After an annoying trip to College Station, Devine's men returned home to face potentially an even bigger challenge.  SMU was the rare winless-after-two-weeks-but-ranked team, having lost only to Ohio State (23-20) and Notre Dame (14-6) to start the season.  Needless to say, losing by a combined 11 points to those two teams did not mean you were a shabby opponent.  That said, Mizzou treated them like a shabby opponent early.  In front of 29,000 fans at Memorial Stadium, the Tigers jumped out to an early lead on the strength of two touchdown passes by quarterback Bobby Haas (in for Phil Snowden).  That, combined with sturdy running from Mel West (in for Norris Stevenson and Hank Kuhlmann--I told you there were a ton of injuries), gave Mizzou a seemingly insurmountable 19-0 halftime lead.  Mizzou looked so good in the first half...

...and so tired in the second.  SMU quarterback Don Meredith's arm applied constant pressure to the Mizzou defense, particularly the super-young Mizzou secondary.  When the Tiger offense started faltering, Meredith and the Mustangs seized momentum.  And then seized more.  A three-touchdown lead was even bigger then than it is now, but it disappeared quickly, and Mizzou suffered a disheartening (and dishearteningly easy, when all was said and done) loss.

SMU 32, Mizzou 19


October 18: Mizzou (1-3) at Kansas State (2-2)

Just four games into his Mizzou career, Dan Devine found his team at a bit of a crossroads.  Going back to the end of 1957, Mizzou had now lost six of seven games (and one coach) after a 5-1-1 start for Frank Broyles in Columbia.  Devine was starting to significantly fear that if Mizzou faltered in Manhattan, he would lose the faith of his team, and then things would really start falling apart. From Bob Broeg's Ol' Mizzou: A Story of Missouri Football:

"Emotionally I shot the whole wad," Devine said 16 years later.  "As we sent them onto the field, I said to myself, 'We could wind up 1-9 or respectable.  If they do what I say they have to do to win and still lose, they'll lose faith in me as a coach.'"

Meanwhile, K-State was a decent 2-2, coming off of a 23-6 thrashing of Nebraska (Nebraska got thrashed by pretty much everybody in 1958...good times), and while Mizzou was the more talented team, they were clearly lacking in confidence.  But when the game started, Mizzou found its misplaced confidence.

This one wasn't close.  Mel West, who was getting plenty of playing time due to the slew of early-season injuries in the Mizzou backfield, rushed for 170 yards, but the big story was Phil Snowden's sudden passing prowess.  While Mizzou rushed for 231 yards, Snowden was play-faking his way to a 10-for-13 performance, firing mostly to Danny LaRose and Russ Sloan.  Really, 10-for-13 in 1958 would have been like about 30-for-35 today.  It really didn't happen.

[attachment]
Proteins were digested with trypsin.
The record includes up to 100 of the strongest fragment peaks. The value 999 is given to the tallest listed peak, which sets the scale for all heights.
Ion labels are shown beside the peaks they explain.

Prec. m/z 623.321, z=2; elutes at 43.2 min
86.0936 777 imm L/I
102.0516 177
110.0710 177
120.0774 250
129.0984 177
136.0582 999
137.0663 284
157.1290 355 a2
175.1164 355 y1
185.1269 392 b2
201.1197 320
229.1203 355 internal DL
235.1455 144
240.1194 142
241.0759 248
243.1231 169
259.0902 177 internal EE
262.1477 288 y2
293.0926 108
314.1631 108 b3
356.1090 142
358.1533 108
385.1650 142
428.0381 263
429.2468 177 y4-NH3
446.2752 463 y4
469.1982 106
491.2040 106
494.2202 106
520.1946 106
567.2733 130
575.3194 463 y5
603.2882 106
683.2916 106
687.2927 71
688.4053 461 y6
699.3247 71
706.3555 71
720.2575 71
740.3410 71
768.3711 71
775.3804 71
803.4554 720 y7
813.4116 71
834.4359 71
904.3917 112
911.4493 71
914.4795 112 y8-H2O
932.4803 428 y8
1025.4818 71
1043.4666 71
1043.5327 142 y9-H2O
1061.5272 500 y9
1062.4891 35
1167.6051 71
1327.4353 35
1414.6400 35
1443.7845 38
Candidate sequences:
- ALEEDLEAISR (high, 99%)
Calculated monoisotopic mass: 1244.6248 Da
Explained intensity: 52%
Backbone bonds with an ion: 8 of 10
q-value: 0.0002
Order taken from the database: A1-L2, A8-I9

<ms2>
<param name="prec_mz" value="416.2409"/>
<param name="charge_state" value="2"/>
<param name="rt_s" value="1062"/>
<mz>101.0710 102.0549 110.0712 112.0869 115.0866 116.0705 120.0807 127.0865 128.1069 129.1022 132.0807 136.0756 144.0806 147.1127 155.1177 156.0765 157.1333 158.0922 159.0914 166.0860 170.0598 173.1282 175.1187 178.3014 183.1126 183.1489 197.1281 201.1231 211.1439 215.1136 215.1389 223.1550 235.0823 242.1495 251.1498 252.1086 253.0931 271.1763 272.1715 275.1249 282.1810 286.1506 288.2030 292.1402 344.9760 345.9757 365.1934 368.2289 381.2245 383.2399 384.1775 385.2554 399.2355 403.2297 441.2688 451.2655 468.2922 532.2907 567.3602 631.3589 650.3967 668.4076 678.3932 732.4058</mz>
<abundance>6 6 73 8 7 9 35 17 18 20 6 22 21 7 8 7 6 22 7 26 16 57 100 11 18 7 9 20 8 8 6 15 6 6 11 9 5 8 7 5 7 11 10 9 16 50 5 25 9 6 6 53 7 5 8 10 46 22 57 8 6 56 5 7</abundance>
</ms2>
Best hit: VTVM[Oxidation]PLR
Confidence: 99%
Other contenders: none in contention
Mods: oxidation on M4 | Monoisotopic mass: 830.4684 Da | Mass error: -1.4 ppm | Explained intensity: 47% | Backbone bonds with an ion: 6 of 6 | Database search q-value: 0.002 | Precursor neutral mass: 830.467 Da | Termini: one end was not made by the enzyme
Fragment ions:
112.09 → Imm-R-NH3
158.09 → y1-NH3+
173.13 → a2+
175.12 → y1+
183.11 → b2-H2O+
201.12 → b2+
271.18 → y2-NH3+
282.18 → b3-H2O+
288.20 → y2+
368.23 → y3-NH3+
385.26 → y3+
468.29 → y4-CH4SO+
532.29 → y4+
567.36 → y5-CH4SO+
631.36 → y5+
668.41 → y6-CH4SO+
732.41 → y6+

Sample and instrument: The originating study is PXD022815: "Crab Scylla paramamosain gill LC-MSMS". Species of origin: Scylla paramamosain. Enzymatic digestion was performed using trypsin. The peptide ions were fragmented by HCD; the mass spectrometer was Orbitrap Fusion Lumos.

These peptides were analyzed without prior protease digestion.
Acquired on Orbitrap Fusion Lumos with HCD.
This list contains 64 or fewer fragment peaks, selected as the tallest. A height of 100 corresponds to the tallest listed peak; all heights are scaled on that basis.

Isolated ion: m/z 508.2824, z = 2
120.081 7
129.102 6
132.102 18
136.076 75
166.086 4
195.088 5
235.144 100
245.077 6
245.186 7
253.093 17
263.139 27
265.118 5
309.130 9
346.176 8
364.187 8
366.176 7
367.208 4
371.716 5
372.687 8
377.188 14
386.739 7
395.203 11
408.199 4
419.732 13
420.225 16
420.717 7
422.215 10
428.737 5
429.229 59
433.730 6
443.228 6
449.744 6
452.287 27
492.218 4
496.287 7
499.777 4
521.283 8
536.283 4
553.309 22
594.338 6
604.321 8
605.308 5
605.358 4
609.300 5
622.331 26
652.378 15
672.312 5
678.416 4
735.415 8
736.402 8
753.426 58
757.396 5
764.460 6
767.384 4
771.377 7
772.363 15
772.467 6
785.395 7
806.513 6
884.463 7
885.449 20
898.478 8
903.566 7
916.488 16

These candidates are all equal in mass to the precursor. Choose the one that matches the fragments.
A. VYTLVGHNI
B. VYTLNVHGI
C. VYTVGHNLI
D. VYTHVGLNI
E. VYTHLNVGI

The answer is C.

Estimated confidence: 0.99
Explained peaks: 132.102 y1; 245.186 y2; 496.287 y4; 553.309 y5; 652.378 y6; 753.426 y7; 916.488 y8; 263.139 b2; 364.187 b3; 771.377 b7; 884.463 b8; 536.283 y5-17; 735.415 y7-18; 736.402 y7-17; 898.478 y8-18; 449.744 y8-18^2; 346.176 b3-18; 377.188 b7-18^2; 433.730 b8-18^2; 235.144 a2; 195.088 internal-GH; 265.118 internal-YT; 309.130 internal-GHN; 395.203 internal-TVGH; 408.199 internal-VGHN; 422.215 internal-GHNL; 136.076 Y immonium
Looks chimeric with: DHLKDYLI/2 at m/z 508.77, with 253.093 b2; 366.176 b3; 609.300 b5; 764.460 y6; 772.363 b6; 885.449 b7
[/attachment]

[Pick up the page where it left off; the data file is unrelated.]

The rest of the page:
Either way, a laugher was exactly what Mizzou needed, and thanks mostly to West and Snowden, that's what this was.  Charlie Rash did miss a PAT, bringing an end to a long streak of successes (he was approaching a national record for most consecutive made PATs).  But that was about the only negative from this blowout win.

Mizzou 32, Kansas State 8


October 25: Iowa State (2-3) at Mizzou (2-3)

How important is confidence?  Without it, a 19-point lead is not safe.  With it, you persevere in the closest of games, even when injuries are piling up left and right.  As October prepared to roll into November and Mizzou attempted to move to 2-0 in conference, a tricky Iowa State team came to down.  The Cyclones had shown less hope than Missouri in going 2-3--after starting with wins over worthless Drake and Arizona teams, they had scored a combined six points in losses to Nebraska, Kansas, and Colorado.  They had only given up 34 points (6.8 per game) on the year (20 in a shutout loss to Colorado), however, so they could hang around with good defense.  Plus, despite the struggles to get on the scoreboard, they had a lot of explosive potential with the presence of halfback Dwight Nichols, who led the Big 7/8 in total offense three straight years, from 1957 to 1959.

This game ended up being the typical affair for Nichols.  He was dominant, rushing for 124 yards and keeping the chains moving; but as defenses had done to them all year, Mizzou stiffened in the red zone and, for the most part, managed to keep Nichols and the Cyclones off the scoreboard.

The injury bug added to the degree of difficulty.  After bursting up the middle for a first-half touchdown, Phil Snowden got hurt again.  Plus, end Jack Kirkpatrick fractured his leg.  Just as Norris Stevenson and Hank Kuhlmann were getting 100% healthy again, Mizzou took more hits.

But it didn't matter.  Timely defense and two great scoring drives were all Mizzou needed to get back to .500 for the season.  For the second straight year, Mizzou would enter November with dreams of a conference title--an impressive thing considering how down they were just two weeks earlier.

Mizzou 14, Iowa State 6


Next up: momentum!